Trigger warnings

A look at the problem behind political correctness

Nigel Sumerlin

The University of New Hampshire recently published a “Bias-free Language Guide” on its website with the intention of presenting students with a list of words to avoid which may unintentionally cause offense to other students. In the language guide, the words “American,” “homosexual” and “rich” are all deemed as potential microaggressions and students were encouraged to avoid them.

Now, before you descend into a fury of disbelief that any prestigious university could officially promote the condemnation of the word “American” when used to refer to people from the United States because it alienates people from South America, there’s more to the story. The university president quickly issued a statement saying the language guide was the independent work of students and staff and not sponsored by the the University of New Hampshire. The guide has since been taken down.

Nonetheless, the story is believable rather than assumed to be from a satirical publication like The Onion because of a movement from the far left which has scattered eggshells across the political landscape.

There is rising anxiety in our country about what is okay to say and what is not, and oftentimes we don’t know if we’re being offensive or not.

Many professors at liberal universities are asked to issue “trigger warnings” in their syllabi of works depicting sensitive topics such as rape, graphic violence or racially offensive dialogue. Any literature professor will acknowledge that to avoid these and other sensitive topics would exclude many of the greatest works of literature in the English language. Although censoring can make the world safer, it leaves us paralyzed and caged—a trade that I reject as unfair.

Although many have loudly and obnoxiously decried this movement, many others have embraced it. This terrifies me, and not just because it means I have to be careful with my words, but rather because of what it indicates about how our culture is devolving.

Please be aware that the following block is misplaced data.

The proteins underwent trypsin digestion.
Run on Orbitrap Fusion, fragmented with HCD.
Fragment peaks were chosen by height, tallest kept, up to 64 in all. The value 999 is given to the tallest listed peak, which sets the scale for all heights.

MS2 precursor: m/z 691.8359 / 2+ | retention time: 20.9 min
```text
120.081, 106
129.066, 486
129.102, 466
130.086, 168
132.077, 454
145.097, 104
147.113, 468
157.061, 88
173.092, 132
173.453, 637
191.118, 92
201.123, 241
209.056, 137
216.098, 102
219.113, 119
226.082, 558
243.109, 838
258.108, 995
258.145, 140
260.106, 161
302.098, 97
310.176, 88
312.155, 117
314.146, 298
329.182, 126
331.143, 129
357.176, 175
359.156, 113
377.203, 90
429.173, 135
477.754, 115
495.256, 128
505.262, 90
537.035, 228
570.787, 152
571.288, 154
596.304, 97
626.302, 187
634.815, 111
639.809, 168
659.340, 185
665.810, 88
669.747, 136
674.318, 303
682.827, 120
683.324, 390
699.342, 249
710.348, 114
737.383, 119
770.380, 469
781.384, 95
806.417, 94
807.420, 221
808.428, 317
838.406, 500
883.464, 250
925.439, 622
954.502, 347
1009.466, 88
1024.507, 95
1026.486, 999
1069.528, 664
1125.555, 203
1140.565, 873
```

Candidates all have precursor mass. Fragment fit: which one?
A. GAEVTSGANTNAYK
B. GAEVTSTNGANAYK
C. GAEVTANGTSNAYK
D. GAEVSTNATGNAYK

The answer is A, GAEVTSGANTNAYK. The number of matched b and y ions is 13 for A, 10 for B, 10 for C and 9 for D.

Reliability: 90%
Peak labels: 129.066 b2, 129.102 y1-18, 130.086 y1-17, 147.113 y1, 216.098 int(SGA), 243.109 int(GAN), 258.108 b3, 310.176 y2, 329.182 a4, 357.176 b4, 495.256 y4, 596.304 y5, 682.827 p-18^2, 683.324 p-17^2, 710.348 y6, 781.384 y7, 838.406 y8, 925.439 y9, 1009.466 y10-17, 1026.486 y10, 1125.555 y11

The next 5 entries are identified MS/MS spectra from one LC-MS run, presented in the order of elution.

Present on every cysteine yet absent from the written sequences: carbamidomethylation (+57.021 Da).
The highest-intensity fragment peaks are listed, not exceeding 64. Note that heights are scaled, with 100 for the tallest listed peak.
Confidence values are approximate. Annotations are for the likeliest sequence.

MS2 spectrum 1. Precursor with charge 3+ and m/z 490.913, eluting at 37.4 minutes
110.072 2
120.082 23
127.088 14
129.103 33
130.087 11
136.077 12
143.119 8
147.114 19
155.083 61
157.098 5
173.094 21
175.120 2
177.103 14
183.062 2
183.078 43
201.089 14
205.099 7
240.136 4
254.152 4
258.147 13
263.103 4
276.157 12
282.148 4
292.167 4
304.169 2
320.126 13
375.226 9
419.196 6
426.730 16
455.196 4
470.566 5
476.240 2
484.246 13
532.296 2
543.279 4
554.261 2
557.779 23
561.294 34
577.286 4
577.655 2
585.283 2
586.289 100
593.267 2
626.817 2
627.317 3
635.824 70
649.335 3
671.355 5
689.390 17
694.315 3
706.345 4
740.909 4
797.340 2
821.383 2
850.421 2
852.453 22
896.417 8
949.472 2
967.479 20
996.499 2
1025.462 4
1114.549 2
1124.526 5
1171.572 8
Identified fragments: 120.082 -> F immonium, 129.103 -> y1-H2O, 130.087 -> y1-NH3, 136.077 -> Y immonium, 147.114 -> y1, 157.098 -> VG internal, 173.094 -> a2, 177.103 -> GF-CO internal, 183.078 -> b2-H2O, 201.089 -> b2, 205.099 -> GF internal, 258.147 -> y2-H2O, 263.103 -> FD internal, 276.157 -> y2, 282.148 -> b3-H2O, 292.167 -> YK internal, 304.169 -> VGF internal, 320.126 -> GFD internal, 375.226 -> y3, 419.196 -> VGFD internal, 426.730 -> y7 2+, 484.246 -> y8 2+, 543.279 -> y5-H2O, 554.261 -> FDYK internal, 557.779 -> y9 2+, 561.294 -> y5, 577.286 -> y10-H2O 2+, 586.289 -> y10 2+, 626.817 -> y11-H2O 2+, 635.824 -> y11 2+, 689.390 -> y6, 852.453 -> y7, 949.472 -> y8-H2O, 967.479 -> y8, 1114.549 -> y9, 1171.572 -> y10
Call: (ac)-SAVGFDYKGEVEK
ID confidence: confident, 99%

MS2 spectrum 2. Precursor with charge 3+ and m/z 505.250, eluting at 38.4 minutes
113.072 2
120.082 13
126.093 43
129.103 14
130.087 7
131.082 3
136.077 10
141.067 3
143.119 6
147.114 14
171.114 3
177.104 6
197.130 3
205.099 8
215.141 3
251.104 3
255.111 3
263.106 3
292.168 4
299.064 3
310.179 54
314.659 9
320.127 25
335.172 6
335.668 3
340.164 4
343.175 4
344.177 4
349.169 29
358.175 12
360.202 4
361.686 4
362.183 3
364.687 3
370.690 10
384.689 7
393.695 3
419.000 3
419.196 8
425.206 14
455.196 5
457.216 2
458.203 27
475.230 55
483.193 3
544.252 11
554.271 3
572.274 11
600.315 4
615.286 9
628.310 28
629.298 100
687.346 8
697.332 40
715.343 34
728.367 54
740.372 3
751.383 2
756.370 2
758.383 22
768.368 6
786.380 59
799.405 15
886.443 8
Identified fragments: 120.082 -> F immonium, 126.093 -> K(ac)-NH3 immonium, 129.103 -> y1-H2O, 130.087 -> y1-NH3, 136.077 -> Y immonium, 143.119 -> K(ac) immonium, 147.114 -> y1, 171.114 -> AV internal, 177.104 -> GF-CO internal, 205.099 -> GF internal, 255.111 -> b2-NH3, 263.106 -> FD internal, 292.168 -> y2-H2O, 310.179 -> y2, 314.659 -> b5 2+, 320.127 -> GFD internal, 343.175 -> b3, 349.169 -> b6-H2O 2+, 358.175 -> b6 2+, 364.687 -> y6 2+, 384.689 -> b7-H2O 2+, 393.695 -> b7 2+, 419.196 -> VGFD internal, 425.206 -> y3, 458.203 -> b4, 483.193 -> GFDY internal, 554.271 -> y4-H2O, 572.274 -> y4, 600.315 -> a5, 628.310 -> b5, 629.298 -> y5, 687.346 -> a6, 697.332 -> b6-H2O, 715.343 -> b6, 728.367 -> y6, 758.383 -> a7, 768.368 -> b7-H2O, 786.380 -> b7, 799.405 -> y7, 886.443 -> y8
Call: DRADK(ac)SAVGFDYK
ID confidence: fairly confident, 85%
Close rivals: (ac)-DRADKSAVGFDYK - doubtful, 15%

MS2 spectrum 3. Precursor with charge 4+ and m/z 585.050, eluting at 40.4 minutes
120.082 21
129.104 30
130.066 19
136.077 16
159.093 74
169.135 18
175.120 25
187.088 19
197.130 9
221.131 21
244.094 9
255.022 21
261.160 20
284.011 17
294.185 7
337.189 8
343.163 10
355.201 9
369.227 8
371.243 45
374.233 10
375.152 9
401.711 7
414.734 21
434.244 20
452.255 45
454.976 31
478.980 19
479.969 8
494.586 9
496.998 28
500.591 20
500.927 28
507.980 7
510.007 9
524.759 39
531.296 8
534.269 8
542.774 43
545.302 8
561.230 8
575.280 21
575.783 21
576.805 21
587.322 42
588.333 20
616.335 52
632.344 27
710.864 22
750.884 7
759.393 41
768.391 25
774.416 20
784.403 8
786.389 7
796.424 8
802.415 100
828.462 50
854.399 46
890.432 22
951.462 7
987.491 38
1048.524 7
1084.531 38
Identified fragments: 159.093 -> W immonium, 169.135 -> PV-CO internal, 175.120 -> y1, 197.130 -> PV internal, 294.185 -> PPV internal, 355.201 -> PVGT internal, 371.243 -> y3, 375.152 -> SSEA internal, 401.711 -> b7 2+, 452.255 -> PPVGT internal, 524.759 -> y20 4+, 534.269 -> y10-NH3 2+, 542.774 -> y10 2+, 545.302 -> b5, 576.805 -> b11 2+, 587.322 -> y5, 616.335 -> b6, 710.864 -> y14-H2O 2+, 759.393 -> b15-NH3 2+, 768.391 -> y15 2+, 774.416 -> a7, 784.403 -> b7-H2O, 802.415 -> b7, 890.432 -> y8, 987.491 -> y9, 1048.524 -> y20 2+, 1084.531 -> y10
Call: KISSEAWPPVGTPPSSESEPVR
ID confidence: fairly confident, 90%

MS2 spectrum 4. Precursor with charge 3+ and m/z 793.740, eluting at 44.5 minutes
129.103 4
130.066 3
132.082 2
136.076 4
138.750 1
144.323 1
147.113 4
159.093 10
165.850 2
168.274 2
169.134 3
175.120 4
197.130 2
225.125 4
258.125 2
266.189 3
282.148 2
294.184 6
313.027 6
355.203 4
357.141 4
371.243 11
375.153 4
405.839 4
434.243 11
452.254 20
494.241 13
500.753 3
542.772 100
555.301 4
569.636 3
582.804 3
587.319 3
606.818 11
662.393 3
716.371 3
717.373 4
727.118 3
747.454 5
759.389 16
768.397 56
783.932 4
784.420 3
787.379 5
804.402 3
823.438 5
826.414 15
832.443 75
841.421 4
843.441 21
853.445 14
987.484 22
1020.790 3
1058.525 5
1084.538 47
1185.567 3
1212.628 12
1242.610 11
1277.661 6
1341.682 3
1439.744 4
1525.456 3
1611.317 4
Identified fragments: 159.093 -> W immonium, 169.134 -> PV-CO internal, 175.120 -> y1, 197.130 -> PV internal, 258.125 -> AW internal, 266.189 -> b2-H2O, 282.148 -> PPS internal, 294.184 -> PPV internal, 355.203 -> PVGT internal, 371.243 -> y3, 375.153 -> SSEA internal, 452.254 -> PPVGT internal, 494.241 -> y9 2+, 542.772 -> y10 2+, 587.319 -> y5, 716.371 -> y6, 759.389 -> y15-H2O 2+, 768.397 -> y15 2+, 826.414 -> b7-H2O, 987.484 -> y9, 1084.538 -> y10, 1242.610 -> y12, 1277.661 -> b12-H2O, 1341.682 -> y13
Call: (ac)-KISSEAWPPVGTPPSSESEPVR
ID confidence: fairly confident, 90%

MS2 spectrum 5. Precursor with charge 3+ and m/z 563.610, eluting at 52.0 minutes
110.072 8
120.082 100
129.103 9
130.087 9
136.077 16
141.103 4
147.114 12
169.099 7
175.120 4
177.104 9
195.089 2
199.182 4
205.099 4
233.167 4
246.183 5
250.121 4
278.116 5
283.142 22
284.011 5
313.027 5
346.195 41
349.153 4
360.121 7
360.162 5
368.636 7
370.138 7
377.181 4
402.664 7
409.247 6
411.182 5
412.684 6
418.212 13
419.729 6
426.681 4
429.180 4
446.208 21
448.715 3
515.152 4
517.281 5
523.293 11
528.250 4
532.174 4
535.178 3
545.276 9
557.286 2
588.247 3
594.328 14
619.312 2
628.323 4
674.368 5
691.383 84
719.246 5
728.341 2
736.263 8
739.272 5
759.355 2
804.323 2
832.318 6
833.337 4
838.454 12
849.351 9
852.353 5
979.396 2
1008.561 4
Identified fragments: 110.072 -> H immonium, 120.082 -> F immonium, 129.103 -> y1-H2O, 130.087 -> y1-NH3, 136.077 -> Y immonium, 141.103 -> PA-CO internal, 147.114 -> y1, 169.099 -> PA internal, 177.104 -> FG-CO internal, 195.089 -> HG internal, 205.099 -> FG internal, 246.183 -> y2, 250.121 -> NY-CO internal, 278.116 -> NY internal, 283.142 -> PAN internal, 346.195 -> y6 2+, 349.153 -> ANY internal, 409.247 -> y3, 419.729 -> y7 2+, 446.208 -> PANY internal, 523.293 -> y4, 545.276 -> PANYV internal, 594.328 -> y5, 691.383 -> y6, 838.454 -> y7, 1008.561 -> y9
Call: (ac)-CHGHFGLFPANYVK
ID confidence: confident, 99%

The very idea that other people should modify their speech to make us feel more comfortable is toxic to a successful, individualistic and empowered society. Although it is common courtesy and good ethics to respect others in what we say and how we say it, it is not our right to have other people do this. No matter how much we convince ourselves of how things ought to be, that doesn’t change the fact that the only thing we truly have control over is our own actions, and the only part we play in the actions of others is how we choose to respond to them. No matter how loud we yell, or how we convince our universities and government to regulate other people’s speech, this law of the universe will not change.

A wise teacher once told me that “we can ‘should’ all over a lot of things and ruin them that way.” Let’s not ‘should’ all over political and intellectual conversation in this country any more than we have.

I’ve chosen to title my opinion column about politics “Trigger Warnings.” I have no intention of unnecessarily using racial slurs, homophobic or graphic content in my work just to stir up controversy. But this title is my recurring refusal to pander to those who may disagree with me or to tip-toe around whatever eggshells are tossed in my path.

I believe in the value of respect, but I also believe that if I don’t frequently disagree with some portion of my audience, I’m not stretching my mind or respecting your ability to amicably exchange differing ideas. This is my promise that I will never cheat you by trying to please you or disrespect you by trying to protect you. You deserve better.

Nigel is a sophomore pursuing a double major in history and psychology.